Most people consider hard work as a positive attribute. Hard work can often lead to positive benefits of success or personal satisfaction. However, too much of a good thing, even hard work, could have negative consequences when unchecked.
Before classifying yourself or others around you as a workaholic, know the signs of a workaholic is more than just working long hours or loving your job.
Working hard can have its benefits, but it can also go too far. Learn how to identify when working becomes a health issue.
What Is a Workaholic?
The term workaholism originated from psychologist Wayne Oates in 1971. Since then, the exact definition has varied slightly among psychologists.
However, here are some commonalities for what is considered a workaholic.
- Internal pressures of feeling compelled to work
- Thinking about work when not working
- Working beyond what is expected of job requirements despite negative consequences that may result in personal life (i.e. marriage strain).
Note that a workaholic is much more than working long hours a week. In fact, working long hours does not necessarily equate to workaholism. A workaholic may or may not work really long hours, but they are always thinking about work when not working.
Signs of a Workaholic
If you are wondering if you or someone you know is a workaholic, check these common warning signs.
Mentally at Work All the Time
Workaholism is not just the amount of hours someone works. Instead, a sign someone is a workaholic is their mind is still at work even when they are physically not.
As a consequence, work intersects every area of their life. They may seem distracted or mentally absent when at home because their thoughts are at work, and they feel guilty when not working.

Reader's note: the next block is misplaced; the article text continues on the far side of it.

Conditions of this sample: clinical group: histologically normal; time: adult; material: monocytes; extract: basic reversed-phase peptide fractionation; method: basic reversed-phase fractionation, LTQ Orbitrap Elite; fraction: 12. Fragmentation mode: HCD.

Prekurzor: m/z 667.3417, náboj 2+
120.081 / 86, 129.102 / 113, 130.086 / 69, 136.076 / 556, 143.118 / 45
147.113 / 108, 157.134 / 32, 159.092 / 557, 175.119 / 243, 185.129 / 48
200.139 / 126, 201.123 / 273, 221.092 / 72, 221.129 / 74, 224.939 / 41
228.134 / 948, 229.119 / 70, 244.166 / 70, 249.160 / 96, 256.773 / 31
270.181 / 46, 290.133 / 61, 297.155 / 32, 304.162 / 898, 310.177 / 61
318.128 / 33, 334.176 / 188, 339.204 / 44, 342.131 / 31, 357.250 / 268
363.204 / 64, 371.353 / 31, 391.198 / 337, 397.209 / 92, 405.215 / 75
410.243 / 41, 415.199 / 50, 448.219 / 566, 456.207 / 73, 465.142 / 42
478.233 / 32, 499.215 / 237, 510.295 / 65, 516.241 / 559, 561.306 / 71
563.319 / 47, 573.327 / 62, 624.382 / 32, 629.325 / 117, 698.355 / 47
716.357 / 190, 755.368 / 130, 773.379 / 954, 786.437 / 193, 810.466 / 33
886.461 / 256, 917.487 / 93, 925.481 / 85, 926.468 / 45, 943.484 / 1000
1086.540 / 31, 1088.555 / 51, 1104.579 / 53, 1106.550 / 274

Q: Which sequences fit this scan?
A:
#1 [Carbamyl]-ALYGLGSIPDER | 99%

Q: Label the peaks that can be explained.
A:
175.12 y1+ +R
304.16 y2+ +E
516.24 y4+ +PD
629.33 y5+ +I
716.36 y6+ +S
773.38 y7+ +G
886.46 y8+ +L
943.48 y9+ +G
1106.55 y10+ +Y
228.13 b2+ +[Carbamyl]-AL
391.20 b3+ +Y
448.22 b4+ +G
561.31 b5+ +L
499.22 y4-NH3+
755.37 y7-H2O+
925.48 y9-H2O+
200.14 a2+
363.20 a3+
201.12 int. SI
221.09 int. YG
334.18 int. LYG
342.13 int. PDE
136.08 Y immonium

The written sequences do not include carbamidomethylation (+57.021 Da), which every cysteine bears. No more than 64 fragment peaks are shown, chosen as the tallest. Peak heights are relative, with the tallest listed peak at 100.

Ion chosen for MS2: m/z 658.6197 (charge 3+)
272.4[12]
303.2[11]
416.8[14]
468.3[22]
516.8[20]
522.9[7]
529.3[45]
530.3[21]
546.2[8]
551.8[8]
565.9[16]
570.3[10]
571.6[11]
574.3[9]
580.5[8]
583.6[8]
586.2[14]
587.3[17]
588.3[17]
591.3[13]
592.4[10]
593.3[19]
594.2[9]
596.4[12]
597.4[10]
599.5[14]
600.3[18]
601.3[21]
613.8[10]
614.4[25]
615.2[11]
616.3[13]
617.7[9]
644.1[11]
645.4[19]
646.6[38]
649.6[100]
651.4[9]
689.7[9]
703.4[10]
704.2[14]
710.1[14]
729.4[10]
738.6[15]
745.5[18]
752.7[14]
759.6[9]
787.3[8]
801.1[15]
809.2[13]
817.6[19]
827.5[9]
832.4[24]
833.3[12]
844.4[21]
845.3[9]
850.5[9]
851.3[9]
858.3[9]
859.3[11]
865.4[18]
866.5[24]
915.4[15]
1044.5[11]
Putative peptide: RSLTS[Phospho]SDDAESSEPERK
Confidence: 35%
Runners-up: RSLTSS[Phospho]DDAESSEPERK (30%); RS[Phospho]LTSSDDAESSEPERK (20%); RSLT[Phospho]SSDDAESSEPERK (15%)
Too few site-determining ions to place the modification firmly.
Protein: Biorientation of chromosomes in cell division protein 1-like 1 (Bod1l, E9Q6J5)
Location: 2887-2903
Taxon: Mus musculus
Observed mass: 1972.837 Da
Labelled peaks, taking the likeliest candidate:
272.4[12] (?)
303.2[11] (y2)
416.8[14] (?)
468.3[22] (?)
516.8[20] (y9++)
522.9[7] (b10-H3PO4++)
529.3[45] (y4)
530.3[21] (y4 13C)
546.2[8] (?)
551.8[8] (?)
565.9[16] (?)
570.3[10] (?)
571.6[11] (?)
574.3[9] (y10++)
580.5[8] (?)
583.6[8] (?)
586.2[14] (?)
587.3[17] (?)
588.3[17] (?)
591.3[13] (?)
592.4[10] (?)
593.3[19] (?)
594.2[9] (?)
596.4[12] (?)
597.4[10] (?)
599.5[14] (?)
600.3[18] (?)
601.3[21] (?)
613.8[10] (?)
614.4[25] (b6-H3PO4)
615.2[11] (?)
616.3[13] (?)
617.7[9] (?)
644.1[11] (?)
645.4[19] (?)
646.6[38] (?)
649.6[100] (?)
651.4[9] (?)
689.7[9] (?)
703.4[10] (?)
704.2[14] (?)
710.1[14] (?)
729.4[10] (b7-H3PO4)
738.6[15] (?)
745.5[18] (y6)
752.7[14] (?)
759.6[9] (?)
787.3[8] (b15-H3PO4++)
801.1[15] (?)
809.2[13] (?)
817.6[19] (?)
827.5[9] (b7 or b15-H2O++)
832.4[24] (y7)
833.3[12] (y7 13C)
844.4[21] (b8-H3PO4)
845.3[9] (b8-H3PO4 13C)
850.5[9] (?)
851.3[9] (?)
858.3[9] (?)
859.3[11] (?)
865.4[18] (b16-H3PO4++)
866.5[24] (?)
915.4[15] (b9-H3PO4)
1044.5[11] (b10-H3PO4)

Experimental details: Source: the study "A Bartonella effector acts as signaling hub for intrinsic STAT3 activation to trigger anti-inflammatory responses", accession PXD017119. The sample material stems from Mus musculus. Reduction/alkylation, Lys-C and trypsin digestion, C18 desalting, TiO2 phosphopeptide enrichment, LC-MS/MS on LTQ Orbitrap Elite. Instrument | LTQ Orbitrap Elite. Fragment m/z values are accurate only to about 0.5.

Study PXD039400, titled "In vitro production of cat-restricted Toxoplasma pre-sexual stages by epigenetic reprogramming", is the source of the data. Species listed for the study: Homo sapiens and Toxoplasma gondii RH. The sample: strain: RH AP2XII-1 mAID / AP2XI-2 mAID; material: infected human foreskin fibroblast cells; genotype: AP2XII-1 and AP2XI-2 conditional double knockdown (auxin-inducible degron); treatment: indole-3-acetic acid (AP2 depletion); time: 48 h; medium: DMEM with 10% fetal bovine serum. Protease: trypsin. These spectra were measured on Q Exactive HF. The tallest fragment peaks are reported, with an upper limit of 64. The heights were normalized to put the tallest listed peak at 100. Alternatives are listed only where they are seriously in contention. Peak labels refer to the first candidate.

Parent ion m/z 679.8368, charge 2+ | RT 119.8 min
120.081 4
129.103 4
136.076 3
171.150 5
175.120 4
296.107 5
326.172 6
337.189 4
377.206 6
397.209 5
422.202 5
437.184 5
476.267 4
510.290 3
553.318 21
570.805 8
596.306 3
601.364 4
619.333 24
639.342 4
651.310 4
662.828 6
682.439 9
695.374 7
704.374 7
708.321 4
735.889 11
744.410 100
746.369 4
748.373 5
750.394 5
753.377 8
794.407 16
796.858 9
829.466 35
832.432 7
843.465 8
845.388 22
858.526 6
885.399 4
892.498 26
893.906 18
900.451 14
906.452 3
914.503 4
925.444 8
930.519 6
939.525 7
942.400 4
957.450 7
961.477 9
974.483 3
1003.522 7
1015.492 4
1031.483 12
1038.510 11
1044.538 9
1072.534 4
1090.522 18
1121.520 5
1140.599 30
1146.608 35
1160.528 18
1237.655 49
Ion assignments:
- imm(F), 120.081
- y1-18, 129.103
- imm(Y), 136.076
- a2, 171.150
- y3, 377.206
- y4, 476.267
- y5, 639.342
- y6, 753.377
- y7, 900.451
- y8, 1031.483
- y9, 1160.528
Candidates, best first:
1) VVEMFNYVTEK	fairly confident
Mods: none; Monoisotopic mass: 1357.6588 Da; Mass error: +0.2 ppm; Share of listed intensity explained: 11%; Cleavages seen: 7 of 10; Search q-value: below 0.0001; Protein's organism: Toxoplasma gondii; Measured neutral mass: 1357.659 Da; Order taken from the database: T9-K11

Workaholics can feel anxious or depressed when not working and may feel relief and satisfaction when working. However, eventually emotional burnout, even when working, will occur.
Workaholics may appear emotionally unavailable, drained and may feel ambiguity for other topics besides their work. Stress, relationship conflict and anxiety can also increase with workaholism.
Using Work to Escape Negative Feelings
One reason why someone may be a workaholic is working distracts them from negative feelings like depression, anxiety or guilt. Like addictions, workaholism can be a way to “escape” feelings experienced while not working.
Losing Interest in Hobbies and Other Activities
As someone gets consumed by work, their desire for other interests outside of work goes away. Someone who once loved exercising, playing sports or socializing with friends/family no longer has interest in these activities. They would instead choose to do something related with work.
Health Impact of Being a Workaholic
Harvard researchers found those who are workaholics have an increased risk for metabolic syndrome. The metabolic syndrome can include any of the following:
- High blood pressure
- High blood triglycerides
- Low HDL (good) cholesterol
- Carrying extra weight around the midsection
- Elevated blood sugar
Interestingly, those who worked long hours, but were not workaholics, did not have an increased risk for metabolic syndrome. The reason for this difference is likely due to workaholics not being able to detach from work even when they are not at work. This can cause stress levels to build up which can promote inflammation and cardiovascular stress.